Wrestling on TV
Advice, discussions, and reviews from the
Parents of Teens weekly email newsletter.
Berkeley Parents Network >
Teens, Preteens, & Young Adults >
Wrestling on TV
Did everyone know that wrestling (the fake kind) is incredibly popular
right now especially with young men?
I think it's gross and brain-dead. My 16-y-o son thinks it's great
entertainment. The other family members don't watch it but they consider
it harmless fun. So: assuming that there is only one TV, and it isn't on
all that often, and everyone gets a turn watching the TV show of their
choice, is it fair for Mom to say "It's disgusting and I hate it and you
aren't watching it in this house even if all your homework is done and
it's your turn to have the TV because I don't want to catch a glimpse
of it when I walk through the living room." Is that fair?
Oops, sorry Ginger, but no, that's not fair. A 16-year-old boy needs all
the safe outlets he can get for testosterone-endorphin loading. I mean, ask
me again in 12 years, but I think you should just live with it. I'll bet
you've watched a few TV shows he couldn't bear.
At 16, he is almost an adult and he should be able to choose what he watches.
Let him know you don't approve but you should just stay out of the living room
when he's watching. he'll grow out of it.
This is not a new craze. 25 years ago, my then-15-year-old brother
watched it EVERY Saturday. I hated it then, too. It is totally
disgusting. However, I think if you're talking about someone that old
choosing what they want to watch on their own limited TV time, I'm
afraid I have to vote for "unfair" on the insistance he turn it off. I
think this is one of those instances where you want to keep
communications open, rather than closed. Let him watch what he wants,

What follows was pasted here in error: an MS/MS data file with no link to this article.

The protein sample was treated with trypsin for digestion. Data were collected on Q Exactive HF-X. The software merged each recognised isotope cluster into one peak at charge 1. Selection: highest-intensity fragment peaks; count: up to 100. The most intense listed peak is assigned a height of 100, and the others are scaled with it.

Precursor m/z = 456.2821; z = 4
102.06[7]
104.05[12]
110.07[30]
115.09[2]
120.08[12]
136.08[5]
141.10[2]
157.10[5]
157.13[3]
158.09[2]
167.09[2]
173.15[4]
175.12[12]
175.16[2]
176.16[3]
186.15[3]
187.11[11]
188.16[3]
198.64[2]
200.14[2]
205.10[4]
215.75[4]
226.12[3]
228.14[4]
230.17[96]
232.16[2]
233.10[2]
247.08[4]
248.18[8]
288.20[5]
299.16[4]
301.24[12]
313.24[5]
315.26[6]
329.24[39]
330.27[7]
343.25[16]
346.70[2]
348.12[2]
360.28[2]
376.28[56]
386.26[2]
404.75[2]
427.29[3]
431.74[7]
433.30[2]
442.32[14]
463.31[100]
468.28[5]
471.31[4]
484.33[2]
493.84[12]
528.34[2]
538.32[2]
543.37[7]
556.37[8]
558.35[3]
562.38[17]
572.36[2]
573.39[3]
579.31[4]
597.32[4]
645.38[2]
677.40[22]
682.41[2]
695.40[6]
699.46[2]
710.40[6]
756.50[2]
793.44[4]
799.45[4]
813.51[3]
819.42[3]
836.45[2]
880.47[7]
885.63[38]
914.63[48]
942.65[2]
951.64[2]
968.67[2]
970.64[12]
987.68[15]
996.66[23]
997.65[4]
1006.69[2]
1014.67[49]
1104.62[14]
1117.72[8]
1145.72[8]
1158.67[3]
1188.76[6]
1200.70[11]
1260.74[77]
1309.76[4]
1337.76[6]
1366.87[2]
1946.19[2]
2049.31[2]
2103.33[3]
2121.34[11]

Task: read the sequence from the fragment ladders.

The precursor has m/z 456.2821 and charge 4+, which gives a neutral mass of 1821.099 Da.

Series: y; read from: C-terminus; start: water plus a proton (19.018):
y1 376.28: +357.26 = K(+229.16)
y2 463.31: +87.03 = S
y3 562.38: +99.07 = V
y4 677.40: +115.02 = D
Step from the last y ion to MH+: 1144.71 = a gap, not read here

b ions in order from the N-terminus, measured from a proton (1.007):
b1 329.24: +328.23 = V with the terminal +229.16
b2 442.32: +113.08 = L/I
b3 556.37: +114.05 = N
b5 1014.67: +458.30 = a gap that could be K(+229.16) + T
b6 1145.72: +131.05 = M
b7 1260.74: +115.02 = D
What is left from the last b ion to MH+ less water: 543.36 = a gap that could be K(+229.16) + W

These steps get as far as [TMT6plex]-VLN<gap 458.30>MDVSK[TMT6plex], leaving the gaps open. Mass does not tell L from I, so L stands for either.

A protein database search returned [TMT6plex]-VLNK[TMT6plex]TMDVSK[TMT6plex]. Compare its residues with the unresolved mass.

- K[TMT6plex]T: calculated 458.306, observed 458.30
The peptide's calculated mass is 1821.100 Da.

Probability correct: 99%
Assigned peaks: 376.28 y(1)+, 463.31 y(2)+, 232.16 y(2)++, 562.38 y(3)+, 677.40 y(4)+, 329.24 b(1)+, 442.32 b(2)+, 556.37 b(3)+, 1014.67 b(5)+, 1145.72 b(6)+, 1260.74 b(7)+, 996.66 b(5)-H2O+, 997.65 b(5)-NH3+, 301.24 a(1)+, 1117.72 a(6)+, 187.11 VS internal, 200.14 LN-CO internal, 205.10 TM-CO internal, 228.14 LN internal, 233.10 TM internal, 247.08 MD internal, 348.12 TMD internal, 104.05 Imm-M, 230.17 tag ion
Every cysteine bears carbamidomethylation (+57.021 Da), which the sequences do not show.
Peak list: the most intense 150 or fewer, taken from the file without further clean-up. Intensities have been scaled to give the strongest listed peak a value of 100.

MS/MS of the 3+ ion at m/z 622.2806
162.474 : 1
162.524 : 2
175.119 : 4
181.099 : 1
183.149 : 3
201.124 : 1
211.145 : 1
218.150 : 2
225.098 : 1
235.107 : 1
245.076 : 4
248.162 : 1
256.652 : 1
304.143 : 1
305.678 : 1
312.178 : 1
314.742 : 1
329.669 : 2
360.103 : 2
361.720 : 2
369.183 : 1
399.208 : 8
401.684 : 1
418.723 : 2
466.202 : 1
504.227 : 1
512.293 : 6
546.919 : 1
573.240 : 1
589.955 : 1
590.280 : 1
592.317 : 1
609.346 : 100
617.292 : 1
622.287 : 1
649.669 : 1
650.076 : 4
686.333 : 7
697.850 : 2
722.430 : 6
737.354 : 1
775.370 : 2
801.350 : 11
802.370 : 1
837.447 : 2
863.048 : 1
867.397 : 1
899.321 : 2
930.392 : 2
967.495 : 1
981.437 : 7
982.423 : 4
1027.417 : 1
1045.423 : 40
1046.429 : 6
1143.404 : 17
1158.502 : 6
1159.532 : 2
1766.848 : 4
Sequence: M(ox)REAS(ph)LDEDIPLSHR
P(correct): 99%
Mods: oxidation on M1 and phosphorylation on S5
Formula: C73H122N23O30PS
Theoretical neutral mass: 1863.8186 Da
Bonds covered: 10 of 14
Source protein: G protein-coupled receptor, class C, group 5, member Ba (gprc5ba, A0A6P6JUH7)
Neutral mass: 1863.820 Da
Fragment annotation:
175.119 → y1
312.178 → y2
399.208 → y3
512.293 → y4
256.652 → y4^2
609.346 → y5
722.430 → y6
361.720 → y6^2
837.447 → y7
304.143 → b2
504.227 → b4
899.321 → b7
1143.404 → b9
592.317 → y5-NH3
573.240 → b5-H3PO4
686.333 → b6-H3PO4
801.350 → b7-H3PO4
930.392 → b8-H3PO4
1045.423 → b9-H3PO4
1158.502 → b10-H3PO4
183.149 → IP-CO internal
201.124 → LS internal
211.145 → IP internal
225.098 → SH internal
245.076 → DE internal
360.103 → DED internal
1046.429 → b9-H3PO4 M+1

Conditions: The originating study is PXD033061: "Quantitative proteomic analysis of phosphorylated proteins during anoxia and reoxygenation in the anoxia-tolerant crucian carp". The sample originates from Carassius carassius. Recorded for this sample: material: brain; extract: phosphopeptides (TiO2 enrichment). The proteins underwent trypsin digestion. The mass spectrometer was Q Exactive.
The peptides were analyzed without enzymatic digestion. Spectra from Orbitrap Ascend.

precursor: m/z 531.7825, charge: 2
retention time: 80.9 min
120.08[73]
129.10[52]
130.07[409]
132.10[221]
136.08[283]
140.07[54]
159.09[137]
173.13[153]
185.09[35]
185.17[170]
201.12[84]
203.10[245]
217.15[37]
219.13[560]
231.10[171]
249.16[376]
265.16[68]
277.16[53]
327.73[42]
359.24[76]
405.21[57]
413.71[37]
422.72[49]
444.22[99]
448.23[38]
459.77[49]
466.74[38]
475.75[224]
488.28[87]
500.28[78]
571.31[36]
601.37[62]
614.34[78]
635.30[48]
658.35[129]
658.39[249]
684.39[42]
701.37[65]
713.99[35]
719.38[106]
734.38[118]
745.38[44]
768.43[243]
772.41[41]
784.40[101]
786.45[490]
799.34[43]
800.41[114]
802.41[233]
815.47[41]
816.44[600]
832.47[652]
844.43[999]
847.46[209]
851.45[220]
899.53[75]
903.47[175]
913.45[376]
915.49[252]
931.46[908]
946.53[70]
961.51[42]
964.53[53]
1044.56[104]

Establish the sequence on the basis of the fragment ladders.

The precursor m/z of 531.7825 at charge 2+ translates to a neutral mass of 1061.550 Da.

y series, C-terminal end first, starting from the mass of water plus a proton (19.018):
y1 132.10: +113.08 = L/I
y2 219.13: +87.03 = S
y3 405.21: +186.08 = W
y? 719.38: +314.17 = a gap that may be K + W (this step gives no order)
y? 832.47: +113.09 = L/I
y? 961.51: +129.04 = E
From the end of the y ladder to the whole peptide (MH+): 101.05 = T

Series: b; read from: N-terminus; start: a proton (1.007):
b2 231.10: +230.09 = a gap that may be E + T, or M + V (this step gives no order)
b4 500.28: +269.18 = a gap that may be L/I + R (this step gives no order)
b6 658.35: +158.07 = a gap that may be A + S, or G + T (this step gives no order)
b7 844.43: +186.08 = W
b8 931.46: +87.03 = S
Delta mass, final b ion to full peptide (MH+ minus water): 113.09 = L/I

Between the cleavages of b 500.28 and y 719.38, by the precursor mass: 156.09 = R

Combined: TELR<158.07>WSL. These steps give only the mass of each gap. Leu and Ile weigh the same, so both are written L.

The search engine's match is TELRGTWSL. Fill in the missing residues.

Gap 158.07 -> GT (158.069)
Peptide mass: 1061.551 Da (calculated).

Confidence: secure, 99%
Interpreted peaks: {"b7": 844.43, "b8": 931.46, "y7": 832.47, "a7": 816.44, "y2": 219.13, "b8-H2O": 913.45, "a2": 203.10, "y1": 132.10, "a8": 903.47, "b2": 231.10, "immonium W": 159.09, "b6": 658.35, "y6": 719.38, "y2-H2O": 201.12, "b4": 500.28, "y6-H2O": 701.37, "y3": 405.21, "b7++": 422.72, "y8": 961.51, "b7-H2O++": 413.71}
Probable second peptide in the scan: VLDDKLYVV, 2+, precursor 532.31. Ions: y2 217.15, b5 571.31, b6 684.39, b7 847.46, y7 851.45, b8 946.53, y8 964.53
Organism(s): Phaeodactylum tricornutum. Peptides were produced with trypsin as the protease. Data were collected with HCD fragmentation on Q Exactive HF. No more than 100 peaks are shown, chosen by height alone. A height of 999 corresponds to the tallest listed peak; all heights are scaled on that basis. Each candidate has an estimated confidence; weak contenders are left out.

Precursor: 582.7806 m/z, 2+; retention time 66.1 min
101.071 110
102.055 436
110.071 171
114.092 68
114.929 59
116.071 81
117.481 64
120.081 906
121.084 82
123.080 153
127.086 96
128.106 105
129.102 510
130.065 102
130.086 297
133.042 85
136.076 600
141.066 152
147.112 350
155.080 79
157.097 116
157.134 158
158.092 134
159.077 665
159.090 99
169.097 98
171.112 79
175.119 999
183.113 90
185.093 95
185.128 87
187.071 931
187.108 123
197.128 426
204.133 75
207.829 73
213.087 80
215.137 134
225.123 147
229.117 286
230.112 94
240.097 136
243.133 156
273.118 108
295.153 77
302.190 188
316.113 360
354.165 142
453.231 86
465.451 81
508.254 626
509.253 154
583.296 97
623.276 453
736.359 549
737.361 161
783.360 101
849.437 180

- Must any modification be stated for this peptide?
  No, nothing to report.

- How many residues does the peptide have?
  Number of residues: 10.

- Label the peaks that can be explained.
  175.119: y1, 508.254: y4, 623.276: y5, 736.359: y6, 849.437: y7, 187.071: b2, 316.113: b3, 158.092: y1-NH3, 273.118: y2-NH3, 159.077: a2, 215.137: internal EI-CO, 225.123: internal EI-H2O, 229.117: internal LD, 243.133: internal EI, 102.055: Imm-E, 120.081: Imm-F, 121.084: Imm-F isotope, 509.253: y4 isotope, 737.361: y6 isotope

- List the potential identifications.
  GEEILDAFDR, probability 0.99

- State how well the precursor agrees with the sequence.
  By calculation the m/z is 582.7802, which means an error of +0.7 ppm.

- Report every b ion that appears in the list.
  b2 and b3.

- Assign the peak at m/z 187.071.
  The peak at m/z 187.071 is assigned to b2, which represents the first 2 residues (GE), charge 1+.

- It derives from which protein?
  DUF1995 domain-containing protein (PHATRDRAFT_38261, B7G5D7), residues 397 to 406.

but be sure to have the occassional conversation about it. What is it
he likes about it? My brother used to say it was "funny." I never did
get the attraction. But my brother grew into a warm, sensitive, caring
man, an artist and devoted father of two, whose favorite shows now are
if you really just don't want to have to see it yourself--how about a rule
that he has to move the tv into his bedroom (and then back into the living
room afterwards). Or that he can only watch it when you're not home.
But I sense that you object to him watching it, and I think all you can
hope for is a good discussion about why you find it objectionable (and why
he likes it?). If he gets that and still wants to watch then I think you
should let him. 16 seems old enough...
I have a friend who required her daughters to tell her 3 things that they
thought the mother would not have liked about every show they watched. She
felt this rule gave them the freedom to watch what they wanted and her the
knowledge that they were keeping her values in mind! they complained that
this rule "ruined" all the shows for them, but that's not so bad!
Hi Ginger: There are many ways to approach the wrestling on TV question.
One is to say that its your house and your TV, and you don't have to be